Monday, August 11, 2014

Chabot Regional Park

Our four nights in Anthony Chabot Regional Park in the hills above Oakland was more about not wanting to unpack and repack the trailer between planned camping weekends than necessarily wanting to go there, but we were pleasantly surprised with the campground and the miles of hiking and biking trails above and around Lake Chabot (hint: the sites in the 70’s are on a ridge overlooking the lake). While we got out for a few hikes and lots of strolls around the campground (mostly hunting a flock of wild turkeys fromt a Radio Flyer tricycle), we mostly wanted to take the opportunity to see some friends who lived in the East Bay and just live our normal lives.




And for me, my normal Monday meant driving *back* across the Bay with Wynne for a doctor’s appointment we’d made that first morning after second guessing our dismissal of the frequent urination requests from the backseat the day before, especially when combined with occasional mentions of an “owwie pee-pee” and plans to be farther from medical services in the coming weeks. Ann had loaded Wynne up with fluids that morning which meant of course that she was ready to burst just as we got on the Richmond-San Rafael Bridge. Knowing that she’d need to give a “sample” when we got there, I found a sandwich shop where she could pee but then shoved a tall bottle of apple juice into her hands. She was just about frantic to stop again as we got off the exit 30 minutes north. Before I even gave the receptionist our name, I asked for a plastic cup and funneled her towards the bathroom. When we emerged moments later, I handed a cup filled all the way up to the tightly-screwed lid to the very-impressed nurse. Daddy skillz, yo.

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For Ann, normal life meant a visit from my Mom who had been in Africa for three and a half weeks and had barely gotten to see Mae before she left for the trip. Of course, she had been faithfully checking our iCloud photostream for cute snaps even while on safari taking photos of giraffes and cheetahs. As usual, she arrived with food, explaining that she’d brought paper plates, napkins and plastic silverware so there wouldn’t be any dishes for us to worry about. Very thoughtful and motherly of course, but missing the fact that garbage is harder to deal with in the trailer than a couple of our enamelware plates with a few crumbs on them. Also, we didn’t mind using our cloth napkins and had a drawer I’d built specifically to hold our complete collection of silverware. Yes, I’m a terrible son for complaining about slightly imperfect food delivery by a jet lagged septagenarian to our trailer parked 6.5 miles out a curvy road an hour from her house. I hope our kids don’t turn out like me. Thanks MOM! A nice visit and Wynne has been insisting on reading the fun (if sometimes oddly translated) children’s books Grandma brought back from Africa for bedtime each night and wearing her new animal shirt non-stop. The bear paw slippers, she already had.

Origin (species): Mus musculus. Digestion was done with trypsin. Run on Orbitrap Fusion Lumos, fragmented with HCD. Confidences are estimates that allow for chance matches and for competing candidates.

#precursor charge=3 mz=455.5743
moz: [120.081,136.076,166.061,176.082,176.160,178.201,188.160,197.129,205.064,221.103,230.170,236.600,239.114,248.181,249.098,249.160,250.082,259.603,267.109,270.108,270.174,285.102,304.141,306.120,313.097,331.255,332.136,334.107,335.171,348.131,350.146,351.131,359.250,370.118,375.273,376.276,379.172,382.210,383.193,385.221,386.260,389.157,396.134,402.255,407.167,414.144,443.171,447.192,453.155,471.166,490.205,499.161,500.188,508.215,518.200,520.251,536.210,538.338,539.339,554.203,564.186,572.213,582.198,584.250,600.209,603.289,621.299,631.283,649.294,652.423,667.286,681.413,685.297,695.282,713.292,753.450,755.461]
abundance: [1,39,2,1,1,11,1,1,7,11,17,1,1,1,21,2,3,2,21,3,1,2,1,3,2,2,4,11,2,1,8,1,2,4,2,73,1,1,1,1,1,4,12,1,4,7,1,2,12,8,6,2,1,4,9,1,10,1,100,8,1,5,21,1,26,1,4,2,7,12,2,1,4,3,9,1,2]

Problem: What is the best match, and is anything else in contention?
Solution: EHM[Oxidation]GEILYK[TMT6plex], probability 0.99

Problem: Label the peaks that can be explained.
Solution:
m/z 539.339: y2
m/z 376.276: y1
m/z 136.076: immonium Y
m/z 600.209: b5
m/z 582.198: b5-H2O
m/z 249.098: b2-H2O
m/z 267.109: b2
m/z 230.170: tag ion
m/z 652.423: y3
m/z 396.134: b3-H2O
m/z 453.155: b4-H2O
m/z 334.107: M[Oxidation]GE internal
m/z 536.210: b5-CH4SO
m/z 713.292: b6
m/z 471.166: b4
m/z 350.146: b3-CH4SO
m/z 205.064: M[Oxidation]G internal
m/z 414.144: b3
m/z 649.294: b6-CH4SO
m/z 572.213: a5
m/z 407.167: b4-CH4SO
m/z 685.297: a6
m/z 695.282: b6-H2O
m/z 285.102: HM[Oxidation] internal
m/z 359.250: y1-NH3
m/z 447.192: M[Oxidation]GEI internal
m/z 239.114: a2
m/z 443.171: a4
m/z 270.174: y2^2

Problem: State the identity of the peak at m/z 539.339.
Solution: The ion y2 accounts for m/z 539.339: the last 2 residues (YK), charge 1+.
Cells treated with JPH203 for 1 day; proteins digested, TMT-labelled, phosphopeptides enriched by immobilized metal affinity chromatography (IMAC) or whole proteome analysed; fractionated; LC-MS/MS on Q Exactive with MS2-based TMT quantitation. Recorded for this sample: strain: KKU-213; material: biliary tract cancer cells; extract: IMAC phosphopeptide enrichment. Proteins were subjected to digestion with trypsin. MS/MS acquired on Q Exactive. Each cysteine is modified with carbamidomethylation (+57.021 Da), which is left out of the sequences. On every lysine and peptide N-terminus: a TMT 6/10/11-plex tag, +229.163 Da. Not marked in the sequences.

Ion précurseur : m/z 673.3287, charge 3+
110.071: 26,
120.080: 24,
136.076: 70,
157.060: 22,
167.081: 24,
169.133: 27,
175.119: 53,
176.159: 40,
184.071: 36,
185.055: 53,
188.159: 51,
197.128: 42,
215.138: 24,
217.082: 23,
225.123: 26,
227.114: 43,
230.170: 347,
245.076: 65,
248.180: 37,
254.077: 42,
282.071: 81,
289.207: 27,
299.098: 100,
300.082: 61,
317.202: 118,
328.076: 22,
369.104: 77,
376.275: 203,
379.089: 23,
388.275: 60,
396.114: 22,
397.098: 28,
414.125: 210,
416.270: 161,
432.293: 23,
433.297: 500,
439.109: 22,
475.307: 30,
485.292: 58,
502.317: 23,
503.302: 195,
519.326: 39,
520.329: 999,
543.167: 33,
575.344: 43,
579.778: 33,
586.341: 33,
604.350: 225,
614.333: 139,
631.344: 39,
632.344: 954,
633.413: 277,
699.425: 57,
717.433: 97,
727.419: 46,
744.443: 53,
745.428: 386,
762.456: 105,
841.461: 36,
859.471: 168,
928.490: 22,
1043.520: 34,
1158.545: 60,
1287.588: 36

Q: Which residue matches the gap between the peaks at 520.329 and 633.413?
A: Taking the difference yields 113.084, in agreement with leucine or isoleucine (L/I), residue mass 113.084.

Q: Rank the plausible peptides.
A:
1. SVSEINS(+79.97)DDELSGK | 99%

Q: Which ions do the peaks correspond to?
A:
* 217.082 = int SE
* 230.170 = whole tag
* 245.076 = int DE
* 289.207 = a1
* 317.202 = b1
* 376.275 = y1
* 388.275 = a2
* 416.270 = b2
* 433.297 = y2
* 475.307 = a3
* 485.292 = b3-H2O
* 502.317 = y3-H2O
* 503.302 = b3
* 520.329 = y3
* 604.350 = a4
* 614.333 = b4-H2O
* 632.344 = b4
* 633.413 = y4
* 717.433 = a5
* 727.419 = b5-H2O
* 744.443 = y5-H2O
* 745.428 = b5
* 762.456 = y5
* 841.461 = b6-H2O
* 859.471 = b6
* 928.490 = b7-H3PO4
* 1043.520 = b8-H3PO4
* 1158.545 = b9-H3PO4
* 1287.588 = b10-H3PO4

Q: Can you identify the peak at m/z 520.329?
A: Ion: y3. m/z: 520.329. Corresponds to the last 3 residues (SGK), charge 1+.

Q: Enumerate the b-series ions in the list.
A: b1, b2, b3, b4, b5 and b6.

Other friends have been asking how “camping” has been, particularly with the two kids. Of course, there are challenges unique to this type of living, but it’s not exactly “camping,” more like living in a small house that’s parked in a somewhat different place. In truth, it’s nice to have only the things you really need/want and everything within arms reach in the smaller space. We’ve got all the kid and baby toys, modes of transport, must-have bibs and choice sippy cups we use at home; We’ve got a great kitchen with all our knives and favorite kitchen gadgets, a fridge and freezer stocked with food, an oven to make fresh bread and pizza, a bathroom for showers and a baby bath every couple nights (and for when nature calls), TV and radio (and those “book” things) for entertainment and comfy seats and beds; And if the “house” gets too crowded or chaotic, we’ve got a HUGE backyard, usually filled with the neighbor’s kids.